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There is an ongoing problem with sexual assault in the U.S. military which has resulted in a series of scandals that have received extensive media coverage. According to a 2011 Newsweek report, women are more likely to be assaulted by a fellow soldier than killed in combat. The Department of Defense estimates there are about 19,000 sexual assaults in the military per year but according to the latest Pentagon statistics (2013), only 1,108 troops filed for an investigation during the most recent yearly reporting period and during that period, only 575 cases were processed. No outside audit has been conducted of the military's numbers. Of the cases processed, only 96 went to court-martial. Another investigation found that only one in five females and one in 15 males in the United States Air Force would report having been sexually assaulted by service members.
Incidents which have been publicized include the Tailhook scandal in 1991, the Aberdeen scandal in 1996 and the 2003 US Air Force Academy sexual assault scandal. In an attempt to deal with this problem the Defense Department has issued the Department of Defense Sexual Assault Response policy. A provision in the fiscal 2004 National Defense Authorization Act required investigation and reporting regarding sexual harassment and assault at the United States military academies. A report was published in the New York Times magazine in March, 2007 which surveyed women soldiers' experience in the Iraq War showing significant incidence of post traumatic stress syndrome resulting from the combination of combat stress and sexual assault. 15% of female veterans from Iraq and Afghanistan who have visited a VA facility have screened positive for military sexual trauma.
The US Army Study Guide defines sexual assault as:
The 2005 Defense Task Force on Sexual Harassment and Violence at the Military Service Academies report states:
The Defense Task Force Sexual Harassment and Violence at the Military Service Academies issued its report on August 25, 2005 which showed both a continuing problem and efforts to deal with it:
There was a spike in incidents of sexual assault against female soldiers deployed overseas during the early years of the war in Iraq; Secretary of Defense Donald Rumsfeld ordered an investigation and held senate hearings over the matter. Over 100 cases were reported within the first eighteen months of the war. Sen. Susan Collins of the Armed Services Committee said “What does it say about us as a people, as a nation, as the foremost military in the world when but surely our women soldiers sometimes have more to fear from their fellow soldiers than from the enemy?” The Pentagon has estimated that 80% to 90% of sexual assault cases go unreported. The fear of the repercussions and embarrassment that could likely follow a report is enough to keep the silence.
The Task Force on Sexual Harassment and Violence at the Military Service Academies was established on September 23, 2004, pursuant to Section 526 of Public Law 108-136, the National Defense Authorization Act for Fiscal Year 2004. Congress directed the Task Force to assess and make recommendations concerning how the Departments of the Army and the Navy may more effectively address sexual harassment and assault at the United States Military Academy and the United States Naval Academy. The Task Force consists of six members from the four branches of the Armed Forces and six members from the civilian community.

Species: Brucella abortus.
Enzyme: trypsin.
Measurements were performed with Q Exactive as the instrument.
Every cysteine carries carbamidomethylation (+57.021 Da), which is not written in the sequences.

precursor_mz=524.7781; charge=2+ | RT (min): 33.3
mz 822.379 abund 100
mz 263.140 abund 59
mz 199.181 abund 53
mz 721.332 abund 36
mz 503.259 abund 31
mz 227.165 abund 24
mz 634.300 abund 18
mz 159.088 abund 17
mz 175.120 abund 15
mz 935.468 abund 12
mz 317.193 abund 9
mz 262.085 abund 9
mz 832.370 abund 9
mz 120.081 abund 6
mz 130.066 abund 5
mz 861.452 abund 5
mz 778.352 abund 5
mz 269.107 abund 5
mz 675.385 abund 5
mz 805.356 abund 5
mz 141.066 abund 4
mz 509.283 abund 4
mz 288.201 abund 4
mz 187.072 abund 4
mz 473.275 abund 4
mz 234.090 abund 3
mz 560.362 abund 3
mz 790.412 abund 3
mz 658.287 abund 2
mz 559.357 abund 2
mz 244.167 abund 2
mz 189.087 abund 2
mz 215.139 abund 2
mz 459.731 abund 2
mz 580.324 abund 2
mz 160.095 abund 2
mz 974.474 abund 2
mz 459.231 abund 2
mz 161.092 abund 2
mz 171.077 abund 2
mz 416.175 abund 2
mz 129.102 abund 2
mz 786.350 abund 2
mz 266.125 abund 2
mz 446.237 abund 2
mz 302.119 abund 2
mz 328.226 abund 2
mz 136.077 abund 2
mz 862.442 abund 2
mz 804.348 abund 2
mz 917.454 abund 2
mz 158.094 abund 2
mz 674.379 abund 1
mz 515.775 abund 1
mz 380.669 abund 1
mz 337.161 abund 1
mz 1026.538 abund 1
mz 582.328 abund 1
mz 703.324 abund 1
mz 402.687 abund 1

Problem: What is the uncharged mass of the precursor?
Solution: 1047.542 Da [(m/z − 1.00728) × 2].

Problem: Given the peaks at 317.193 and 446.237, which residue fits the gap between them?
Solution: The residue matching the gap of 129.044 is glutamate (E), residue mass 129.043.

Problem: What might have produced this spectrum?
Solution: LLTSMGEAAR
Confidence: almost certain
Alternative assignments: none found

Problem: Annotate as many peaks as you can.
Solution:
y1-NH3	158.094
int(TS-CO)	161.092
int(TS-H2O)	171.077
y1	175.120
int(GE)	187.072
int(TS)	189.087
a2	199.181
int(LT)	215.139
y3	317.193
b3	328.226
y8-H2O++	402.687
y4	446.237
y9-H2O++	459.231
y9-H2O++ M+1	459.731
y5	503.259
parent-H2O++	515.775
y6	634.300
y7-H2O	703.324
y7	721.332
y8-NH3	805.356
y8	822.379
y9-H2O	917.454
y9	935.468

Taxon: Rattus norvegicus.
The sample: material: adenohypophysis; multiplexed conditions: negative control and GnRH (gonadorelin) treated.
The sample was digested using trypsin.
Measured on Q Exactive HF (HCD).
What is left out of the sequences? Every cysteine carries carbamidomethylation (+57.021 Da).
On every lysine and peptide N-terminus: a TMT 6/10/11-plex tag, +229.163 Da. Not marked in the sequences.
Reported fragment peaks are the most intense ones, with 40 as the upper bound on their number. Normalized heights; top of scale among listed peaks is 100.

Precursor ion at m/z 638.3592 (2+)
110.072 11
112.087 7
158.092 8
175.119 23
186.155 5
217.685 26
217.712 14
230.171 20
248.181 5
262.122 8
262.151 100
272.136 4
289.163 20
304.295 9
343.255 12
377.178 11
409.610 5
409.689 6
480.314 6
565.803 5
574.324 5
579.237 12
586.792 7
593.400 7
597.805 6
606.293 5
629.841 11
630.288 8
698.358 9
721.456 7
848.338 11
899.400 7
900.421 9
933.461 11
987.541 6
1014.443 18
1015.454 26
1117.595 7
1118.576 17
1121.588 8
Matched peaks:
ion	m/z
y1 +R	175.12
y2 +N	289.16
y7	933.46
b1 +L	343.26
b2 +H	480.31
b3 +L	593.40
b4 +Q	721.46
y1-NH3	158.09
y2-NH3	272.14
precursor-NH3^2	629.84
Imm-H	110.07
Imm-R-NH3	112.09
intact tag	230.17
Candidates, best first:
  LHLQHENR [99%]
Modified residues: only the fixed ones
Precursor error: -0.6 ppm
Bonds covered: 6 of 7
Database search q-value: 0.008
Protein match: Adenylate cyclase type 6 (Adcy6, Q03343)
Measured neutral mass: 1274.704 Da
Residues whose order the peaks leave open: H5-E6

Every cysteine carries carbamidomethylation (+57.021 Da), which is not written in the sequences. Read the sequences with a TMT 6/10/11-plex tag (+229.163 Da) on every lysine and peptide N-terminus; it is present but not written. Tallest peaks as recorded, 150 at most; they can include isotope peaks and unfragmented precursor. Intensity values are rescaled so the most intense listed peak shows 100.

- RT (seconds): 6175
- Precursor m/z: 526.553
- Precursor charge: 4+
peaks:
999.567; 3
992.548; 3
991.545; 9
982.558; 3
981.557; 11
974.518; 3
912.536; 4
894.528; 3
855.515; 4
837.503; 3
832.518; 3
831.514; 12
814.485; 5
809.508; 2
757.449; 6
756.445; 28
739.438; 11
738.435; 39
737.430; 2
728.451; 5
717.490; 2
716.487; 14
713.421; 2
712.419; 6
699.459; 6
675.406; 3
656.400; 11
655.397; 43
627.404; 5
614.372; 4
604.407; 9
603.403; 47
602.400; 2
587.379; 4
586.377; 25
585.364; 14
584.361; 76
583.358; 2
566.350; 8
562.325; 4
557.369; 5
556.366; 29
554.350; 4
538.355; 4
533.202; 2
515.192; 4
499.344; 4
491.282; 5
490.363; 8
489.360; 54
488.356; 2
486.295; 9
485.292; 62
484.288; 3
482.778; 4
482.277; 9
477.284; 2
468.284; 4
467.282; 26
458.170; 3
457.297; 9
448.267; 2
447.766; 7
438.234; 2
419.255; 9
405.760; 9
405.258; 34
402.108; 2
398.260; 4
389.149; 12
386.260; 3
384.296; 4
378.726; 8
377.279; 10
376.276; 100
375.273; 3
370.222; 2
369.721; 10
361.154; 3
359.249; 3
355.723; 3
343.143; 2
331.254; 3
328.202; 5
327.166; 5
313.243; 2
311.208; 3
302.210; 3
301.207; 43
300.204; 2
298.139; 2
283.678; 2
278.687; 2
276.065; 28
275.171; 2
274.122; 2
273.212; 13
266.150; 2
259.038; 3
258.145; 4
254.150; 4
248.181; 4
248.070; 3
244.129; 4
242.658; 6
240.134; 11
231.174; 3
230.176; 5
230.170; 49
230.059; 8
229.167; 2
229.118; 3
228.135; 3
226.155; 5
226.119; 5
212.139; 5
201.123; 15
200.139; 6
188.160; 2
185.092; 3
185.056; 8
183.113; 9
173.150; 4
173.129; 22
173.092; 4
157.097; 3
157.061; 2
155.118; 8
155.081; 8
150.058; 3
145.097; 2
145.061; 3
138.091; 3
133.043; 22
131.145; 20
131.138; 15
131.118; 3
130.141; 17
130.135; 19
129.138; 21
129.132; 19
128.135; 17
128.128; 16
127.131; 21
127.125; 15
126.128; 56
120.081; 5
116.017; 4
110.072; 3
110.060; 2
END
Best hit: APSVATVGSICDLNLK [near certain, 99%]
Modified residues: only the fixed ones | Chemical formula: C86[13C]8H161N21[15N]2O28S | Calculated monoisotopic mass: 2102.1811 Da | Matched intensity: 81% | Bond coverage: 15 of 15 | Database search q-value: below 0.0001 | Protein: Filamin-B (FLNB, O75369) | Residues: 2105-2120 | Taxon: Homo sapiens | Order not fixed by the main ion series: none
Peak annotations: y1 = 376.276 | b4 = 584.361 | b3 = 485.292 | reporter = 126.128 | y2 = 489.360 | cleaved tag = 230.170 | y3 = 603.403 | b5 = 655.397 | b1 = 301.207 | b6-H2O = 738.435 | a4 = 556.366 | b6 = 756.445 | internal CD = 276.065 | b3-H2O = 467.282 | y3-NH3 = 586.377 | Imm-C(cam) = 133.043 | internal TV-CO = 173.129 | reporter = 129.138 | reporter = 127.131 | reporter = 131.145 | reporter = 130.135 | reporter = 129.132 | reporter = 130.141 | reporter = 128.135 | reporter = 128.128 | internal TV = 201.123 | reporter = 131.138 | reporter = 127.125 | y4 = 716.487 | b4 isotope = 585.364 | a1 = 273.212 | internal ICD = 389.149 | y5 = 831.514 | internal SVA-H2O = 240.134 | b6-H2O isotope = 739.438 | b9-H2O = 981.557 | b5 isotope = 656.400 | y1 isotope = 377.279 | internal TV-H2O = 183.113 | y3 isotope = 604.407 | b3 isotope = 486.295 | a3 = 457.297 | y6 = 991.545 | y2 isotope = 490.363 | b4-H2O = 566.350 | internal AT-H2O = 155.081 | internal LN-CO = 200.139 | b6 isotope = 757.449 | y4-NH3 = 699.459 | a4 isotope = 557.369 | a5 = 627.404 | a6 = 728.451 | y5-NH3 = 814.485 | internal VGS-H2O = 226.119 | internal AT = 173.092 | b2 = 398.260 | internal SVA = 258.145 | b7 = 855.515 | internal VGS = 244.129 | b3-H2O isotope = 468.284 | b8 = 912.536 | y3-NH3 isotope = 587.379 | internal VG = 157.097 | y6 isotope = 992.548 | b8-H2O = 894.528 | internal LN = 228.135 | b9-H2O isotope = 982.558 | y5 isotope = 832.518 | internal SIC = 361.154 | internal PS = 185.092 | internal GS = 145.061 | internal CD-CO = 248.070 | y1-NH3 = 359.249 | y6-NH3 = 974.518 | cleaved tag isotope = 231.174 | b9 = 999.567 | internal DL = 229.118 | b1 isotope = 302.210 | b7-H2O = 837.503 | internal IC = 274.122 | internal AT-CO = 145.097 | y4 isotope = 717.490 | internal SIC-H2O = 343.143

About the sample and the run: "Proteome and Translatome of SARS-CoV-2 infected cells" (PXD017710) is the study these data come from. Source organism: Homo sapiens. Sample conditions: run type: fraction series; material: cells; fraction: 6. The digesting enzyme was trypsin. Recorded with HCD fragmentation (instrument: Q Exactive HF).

Confidentiality is a complicated matter with numerous implications for both victims and commanders, as evidenced by the extended debate within the Department of Defense prior to the approval of the new confidentiality policy. Confidentiality, as used in this report, refers to the privileged communications between victims of sexual assault and specified care providers and counselors. Confidentiality supports the provision of timely and meaningful assistance to victims following a sexual assault. Privileged communication, however, is an issue of extreme importance for commanders, not just victims.
Commanders have principal responsibility for ensuring appropriate care of victims, as well as for investigating and holding accountable those who have committed the related misconduct. In our view, commanders can do neither effectively without a privileged reporting and counseling channel in place. The requirement that military medical facilities report cases of sexual assault is but one example of the problems associated with a lack of confidentiality under current military regulations.
This requirement may inhibit a victim from seeking necessary medical care and lessen the likelihood the victim will report the assault. Accordingly, the Task Force recommends: Congress should create a statutory privilege protecting communications made by victims of sexual assault to health care providers and victim advocates.This privilege should extend to both medical and mental health care providers and to those victim advocates designated and trained to perform that duty in a manner prescribed by DoD regulation.